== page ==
State v. JamisonAnnotate this Case
93 Wn.2d 794 (1980)
613 P.2d 776
THE STATE OF WASHINGTON, Respondent, v. CLEVELAND ALTON JAMISON, Petitioner.
The Supreme Court of Washington, En Banc.
June 26, 1980.
William N. Goodwin, for petitioner.
Don Herron, Prosecuting Attorney, and Joseph D. Mladinov, Senior Deputy, for respondent.
Defendant Cleveland Jamison appealed his second-degree robbery conviction, contending the trial court erred in admitting inculpatory testimony of two witnesses. The Court of Appeals affirmed. We conclude it was *796 error to admit a portion of the testimony, but hold it was not reversible error.
On August 9, 1977, two men robbed an all-night grocery store in Tacoma, Washington. A surveillance camera took photographs of the pair during the course of the robbery. This led the police investigation to focus upon defendant. On September 6, 1977, Tacoma police officers visited Green Hill School, a detention center for juveniles, at Chehalis, Washington. They presented two resident counselors with one of the surveillance photographs. The counselors told the police they "believed the picture was Alton Jamison", who was then, and for a 6-months period had been, a resident at Green Hill. Defendant was arrested and charged with second-degree robbery. He initially denied any participation in the incident. After being moved to juvenile detention in Tacoma, however, he was confronted with the surveillance photographs and admitted that he was the person appearing therein and that he and "Moose" had robbed the grocery store.
At trial, an officer of the Tacoma Police Department testified defendant had admitted he was the one appearing in the surveillance photographs and had confessed to committing the robbery. The photographs were admitted in evidence.
The State called as witnesses, Green Hill School counselors, Don Smith and Jane Kaija, who had previously identified defendant from the surveillance photographs. Don Smith testified as follows:Q. At the time you were shown that photograph by Detective Lane, were you able to identify the person in the photograph? A. Yes. Q. And did you tell him who you felt the person in the photograph to be? A. Yes, I did. Q. Who was that? A. I believed the picture was Alton Jamison. ... *797 Q. Have you, in the past, had personal contact with Cleveland Alton Jamison? A. Yes, sir. Q. Over how long a period of time? A. Well, it's probably been six months that I had him in Spruce Cottage at Green Hill School.... He was a resident student at Spruce Cottage at Green Hill School. Q. I would like to call your attention to the shirt on the figure in the photograph. Do you specifically recognize the shirt? A. Alton I've seen him with a shirt similar to this.... I believe Alton had a shirt similar to this.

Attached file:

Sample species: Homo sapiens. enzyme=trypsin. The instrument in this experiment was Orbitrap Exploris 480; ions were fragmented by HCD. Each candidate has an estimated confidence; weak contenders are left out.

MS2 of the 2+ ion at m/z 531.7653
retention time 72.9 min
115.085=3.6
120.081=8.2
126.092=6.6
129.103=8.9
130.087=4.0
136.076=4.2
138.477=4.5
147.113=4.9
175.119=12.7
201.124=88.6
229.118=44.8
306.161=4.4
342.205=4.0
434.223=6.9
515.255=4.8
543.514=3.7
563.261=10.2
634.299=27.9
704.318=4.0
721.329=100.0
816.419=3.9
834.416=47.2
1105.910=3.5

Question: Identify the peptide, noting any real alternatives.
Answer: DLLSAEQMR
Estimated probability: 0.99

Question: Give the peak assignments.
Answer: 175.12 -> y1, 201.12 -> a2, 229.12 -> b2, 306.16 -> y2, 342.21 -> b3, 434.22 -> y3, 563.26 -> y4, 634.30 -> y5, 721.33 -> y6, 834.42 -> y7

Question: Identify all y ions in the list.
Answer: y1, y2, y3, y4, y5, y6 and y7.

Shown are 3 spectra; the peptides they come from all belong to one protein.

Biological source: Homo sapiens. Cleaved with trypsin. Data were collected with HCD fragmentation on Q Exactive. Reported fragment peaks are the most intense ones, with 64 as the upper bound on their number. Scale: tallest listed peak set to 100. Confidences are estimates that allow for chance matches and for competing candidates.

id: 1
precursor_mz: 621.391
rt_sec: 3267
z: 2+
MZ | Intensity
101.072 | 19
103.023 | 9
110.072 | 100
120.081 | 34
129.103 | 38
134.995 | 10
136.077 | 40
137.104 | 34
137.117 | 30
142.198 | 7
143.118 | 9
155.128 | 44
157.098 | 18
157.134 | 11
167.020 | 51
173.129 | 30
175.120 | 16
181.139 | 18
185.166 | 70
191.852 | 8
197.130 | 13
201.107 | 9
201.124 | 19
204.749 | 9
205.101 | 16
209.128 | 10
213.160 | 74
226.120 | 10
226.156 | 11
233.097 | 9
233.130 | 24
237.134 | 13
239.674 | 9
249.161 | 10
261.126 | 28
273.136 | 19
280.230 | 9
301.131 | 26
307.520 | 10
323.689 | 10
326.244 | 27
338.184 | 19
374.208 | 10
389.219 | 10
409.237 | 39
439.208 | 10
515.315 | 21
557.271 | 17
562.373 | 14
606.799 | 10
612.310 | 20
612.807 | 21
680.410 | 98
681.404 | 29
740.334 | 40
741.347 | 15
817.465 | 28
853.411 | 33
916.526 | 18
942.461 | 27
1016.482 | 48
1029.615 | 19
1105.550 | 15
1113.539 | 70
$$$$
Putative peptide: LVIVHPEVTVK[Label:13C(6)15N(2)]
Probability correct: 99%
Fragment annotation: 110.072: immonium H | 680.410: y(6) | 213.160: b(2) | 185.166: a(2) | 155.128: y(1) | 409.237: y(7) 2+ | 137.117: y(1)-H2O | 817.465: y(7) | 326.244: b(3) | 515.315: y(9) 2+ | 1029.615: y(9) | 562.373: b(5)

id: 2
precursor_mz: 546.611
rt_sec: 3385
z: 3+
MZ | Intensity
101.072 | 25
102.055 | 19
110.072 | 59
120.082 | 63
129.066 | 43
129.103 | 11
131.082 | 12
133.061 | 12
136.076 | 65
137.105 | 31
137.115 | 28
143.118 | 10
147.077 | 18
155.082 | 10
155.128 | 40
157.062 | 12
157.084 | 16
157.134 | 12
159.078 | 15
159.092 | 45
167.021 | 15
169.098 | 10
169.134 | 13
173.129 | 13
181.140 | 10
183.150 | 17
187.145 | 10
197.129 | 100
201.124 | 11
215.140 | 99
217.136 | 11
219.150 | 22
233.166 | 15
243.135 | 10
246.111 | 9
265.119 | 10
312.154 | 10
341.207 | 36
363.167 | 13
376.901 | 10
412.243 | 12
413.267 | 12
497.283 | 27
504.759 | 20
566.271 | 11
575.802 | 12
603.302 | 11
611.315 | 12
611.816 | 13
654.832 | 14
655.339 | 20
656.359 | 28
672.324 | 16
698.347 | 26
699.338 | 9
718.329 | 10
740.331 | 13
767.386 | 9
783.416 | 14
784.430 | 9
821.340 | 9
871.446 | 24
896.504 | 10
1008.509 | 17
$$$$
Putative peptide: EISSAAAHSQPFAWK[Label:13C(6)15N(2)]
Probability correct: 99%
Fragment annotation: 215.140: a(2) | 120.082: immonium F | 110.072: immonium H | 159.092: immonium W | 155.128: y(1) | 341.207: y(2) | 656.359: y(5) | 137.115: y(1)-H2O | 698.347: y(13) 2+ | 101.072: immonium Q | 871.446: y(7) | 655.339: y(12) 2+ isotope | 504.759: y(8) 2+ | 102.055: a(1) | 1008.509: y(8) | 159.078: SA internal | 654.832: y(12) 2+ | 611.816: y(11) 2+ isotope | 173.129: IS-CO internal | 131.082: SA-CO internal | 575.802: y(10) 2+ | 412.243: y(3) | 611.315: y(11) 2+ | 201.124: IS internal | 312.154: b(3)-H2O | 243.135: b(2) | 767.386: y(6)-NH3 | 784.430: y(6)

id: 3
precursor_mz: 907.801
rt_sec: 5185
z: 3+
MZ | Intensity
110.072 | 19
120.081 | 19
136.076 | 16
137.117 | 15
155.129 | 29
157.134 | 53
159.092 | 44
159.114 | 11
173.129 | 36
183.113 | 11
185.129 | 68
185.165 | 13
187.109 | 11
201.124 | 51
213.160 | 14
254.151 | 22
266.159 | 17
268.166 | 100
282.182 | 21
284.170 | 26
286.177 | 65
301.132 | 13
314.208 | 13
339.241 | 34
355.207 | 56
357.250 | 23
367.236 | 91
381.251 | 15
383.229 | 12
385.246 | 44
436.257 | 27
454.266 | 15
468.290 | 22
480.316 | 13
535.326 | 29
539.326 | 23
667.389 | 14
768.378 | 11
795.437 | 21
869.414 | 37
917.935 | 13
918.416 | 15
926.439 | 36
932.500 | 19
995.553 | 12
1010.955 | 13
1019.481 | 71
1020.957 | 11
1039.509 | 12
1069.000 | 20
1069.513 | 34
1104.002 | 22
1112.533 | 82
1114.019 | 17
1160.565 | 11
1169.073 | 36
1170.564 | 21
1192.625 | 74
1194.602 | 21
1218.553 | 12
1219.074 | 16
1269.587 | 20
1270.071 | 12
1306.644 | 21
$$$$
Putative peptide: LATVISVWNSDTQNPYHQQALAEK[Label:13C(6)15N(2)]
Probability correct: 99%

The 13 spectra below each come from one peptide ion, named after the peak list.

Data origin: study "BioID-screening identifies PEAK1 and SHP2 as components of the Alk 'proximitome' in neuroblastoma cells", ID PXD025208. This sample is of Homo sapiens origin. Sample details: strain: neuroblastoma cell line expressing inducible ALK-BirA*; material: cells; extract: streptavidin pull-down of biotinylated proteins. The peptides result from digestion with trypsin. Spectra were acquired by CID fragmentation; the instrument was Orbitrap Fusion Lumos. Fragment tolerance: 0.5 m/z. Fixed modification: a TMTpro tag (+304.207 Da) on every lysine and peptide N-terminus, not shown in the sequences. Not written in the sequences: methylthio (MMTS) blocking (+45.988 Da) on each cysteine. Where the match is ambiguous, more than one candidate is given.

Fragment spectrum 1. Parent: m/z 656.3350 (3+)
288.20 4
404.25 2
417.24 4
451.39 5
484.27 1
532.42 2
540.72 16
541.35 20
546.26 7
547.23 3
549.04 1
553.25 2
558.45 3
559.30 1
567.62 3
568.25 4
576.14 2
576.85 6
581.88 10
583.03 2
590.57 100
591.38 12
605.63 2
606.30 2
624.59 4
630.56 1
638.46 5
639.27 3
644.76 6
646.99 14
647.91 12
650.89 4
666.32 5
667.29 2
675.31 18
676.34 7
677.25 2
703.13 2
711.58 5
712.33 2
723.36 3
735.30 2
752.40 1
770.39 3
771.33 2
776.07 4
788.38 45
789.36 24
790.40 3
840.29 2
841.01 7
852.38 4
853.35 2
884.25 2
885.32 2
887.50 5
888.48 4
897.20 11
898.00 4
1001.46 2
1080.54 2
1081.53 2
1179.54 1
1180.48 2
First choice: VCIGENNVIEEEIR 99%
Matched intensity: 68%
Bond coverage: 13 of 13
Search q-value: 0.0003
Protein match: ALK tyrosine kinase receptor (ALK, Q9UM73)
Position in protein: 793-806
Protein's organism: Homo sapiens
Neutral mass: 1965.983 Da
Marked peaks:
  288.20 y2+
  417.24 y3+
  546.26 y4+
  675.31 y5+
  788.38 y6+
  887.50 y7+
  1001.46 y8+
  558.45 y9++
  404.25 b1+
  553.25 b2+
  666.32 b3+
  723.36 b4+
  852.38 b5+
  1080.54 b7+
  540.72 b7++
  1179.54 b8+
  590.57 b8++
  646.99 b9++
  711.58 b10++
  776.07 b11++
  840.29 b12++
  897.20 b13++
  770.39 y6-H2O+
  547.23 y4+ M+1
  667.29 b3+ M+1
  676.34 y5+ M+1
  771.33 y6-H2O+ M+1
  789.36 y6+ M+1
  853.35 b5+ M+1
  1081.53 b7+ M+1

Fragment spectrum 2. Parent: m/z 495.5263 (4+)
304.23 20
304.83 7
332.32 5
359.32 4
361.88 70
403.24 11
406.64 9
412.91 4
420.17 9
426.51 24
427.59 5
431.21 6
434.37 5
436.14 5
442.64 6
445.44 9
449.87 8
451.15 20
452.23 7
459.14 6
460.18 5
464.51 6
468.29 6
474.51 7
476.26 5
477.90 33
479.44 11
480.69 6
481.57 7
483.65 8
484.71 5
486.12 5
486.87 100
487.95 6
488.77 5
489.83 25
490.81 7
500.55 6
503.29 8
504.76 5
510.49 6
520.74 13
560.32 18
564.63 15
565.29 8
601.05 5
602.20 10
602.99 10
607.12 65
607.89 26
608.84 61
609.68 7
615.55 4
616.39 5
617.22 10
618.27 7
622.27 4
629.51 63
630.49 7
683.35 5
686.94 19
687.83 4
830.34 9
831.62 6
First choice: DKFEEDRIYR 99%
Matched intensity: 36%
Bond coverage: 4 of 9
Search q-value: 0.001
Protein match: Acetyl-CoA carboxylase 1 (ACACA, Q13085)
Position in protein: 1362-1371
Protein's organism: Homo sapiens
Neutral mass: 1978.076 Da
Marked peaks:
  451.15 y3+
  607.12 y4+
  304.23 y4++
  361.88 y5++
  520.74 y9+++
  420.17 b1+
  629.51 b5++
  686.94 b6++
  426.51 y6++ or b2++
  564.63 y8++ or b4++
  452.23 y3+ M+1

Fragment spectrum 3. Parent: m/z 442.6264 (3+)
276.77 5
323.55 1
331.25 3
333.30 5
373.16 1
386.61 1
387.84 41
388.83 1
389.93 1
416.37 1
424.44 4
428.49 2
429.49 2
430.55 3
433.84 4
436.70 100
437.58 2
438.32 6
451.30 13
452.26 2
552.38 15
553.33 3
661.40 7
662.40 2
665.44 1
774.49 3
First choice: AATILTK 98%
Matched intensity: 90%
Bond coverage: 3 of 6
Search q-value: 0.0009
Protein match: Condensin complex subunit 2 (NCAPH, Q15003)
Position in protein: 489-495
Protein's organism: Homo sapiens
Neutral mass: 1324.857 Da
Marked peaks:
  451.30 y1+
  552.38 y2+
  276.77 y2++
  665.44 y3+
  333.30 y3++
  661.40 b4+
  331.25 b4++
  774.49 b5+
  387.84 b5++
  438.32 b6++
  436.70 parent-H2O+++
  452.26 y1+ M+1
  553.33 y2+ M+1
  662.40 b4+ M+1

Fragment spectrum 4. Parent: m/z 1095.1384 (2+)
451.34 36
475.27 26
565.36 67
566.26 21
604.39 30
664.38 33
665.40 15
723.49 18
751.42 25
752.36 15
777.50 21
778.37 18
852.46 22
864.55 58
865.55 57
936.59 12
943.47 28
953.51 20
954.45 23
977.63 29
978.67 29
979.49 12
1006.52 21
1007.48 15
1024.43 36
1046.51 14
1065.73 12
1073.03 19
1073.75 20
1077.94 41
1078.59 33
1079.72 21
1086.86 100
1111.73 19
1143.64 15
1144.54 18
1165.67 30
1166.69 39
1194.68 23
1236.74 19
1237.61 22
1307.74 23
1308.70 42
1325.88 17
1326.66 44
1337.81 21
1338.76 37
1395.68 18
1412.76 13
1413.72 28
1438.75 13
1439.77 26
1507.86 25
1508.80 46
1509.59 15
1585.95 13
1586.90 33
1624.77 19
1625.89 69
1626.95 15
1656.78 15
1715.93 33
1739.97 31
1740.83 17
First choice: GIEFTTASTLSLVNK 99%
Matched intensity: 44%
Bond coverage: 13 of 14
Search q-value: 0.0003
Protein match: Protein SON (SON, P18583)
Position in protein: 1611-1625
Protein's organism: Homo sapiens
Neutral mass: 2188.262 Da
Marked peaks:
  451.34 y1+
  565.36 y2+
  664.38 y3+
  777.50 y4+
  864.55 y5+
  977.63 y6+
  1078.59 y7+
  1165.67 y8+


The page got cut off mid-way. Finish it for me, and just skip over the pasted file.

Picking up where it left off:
Jane Kaija's testimony was almost identical. Defendant made timely objections to the counselors' testimony, and moved for a mistrial after they mentioned Green Hill School. Defendant did not take the stand, and was subsequently found guilty of second-degree robbery.
The Court of Appeals affirmed the trial court. This court granted defendant's petition for review.
Defendant contends the trial court erred by admitting the counselors' testimony identifying him as the person appearing in the surveillance photographs. He asserts their testimony required no special expertise or knowledge and thus amounted to an impermissible opinion on an ultimate fact within the province of the jury, i.e., the identity of the robber. He also asserts the trial court committed error by permitting the counselors to mention his residency at Green Hill.